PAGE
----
How to apologize for accusing your customers of fraud

So the very next day after posting about Zipcar sending us the most bizarre customer service email ever, a very nice customer service manager named Brian gave me a call and mentioned he had read the blog post.  After listening to the CSR tapes and such, he noted that they “could have done better” and after a lengthy conversation, we arrived at a couple of specific things that were or would happen (he had already initiated some):

1) He offered to merge our Zipcar accounts for free, which normally costs $50 online (I passed, given that it should be free and we’re fine independently for now).
2) He sent a Manhattan rep to check out the garage and get the correct address for their system.
3) He waived the late fee.
4) He was going to use this as a “teachable moment” with his staff about addressing customer requests separately from customer “reminders” (which are really warnings).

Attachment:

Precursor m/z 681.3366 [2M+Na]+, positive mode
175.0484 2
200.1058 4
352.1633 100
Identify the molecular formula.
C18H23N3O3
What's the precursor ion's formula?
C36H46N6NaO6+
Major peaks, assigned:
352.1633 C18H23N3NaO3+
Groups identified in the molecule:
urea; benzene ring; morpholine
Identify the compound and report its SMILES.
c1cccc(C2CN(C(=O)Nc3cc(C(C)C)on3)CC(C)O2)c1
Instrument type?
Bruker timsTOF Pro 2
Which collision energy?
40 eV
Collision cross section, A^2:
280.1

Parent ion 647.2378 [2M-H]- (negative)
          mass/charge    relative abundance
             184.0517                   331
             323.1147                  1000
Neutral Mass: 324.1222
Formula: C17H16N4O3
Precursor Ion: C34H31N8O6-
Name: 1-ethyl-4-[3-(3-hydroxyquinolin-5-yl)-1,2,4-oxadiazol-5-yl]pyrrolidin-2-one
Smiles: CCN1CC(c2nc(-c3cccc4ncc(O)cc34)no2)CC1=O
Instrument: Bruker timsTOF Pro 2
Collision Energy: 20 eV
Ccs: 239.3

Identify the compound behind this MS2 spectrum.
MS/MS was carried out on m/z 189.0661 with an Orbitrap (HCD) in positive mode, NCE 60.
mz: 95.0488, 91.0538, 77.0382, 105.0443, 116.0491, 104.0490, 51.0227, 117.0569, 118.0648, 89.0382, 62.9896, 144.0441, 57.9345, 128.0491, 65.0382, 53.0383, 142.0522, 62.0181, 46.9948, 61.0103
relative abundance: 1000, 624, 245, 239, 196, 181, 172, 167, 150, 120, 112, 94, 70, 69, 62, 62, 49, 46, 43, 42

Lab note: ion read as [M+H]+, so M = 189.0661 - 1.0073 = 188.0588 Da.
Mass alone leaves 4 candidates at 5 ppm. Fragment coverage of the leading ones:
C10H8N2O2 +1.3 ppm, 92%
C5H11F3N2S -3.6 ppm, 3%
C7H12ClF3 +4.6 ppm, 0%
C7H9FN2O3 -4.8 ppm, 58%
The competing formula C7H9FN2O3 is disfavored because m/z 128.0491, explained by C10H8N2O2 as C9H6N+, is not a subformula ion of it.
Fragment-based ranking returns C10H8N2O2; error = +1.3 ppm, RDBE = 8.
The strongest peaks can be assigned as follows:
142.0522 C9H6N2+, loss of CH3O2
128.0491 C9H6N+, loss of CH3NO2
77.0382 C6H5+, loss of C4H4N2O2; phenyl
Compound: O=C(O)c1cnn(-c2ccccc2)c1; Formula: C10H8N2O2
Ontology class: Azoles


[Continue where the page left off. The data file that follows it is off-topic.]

Obviously, its great customer service to reach out when someone has a complaint and Zipcar deserves applause for doing so.  The only thing that beats good followup service is doing it right the first time, and I’m reminded of my father’s constant lesson as a kid: “saying your sorry isn’t as important as not doing it again”.  So hopefully that’s the end of the “oh by the way, we think you’re a fraudster” emails.

Kudos to Brian, and also the first CSR that talked to us while we were stuck in traffic trying to get to the alternate garage; he was patient and awesome and I unfortunately don’t remember his name.  So kudos nameless guy.

Also, in retrospect, I should have suggested that Zipcar equip all cars with bluetooth handsfree devices so that people can call in without causing accidents (which would probably get them a break on their insurance).  But since Zipcar apparently is reading my posts, I guess I just did.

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  1. […] UPDATED: Zipcar gave me a call; see the followup post. […]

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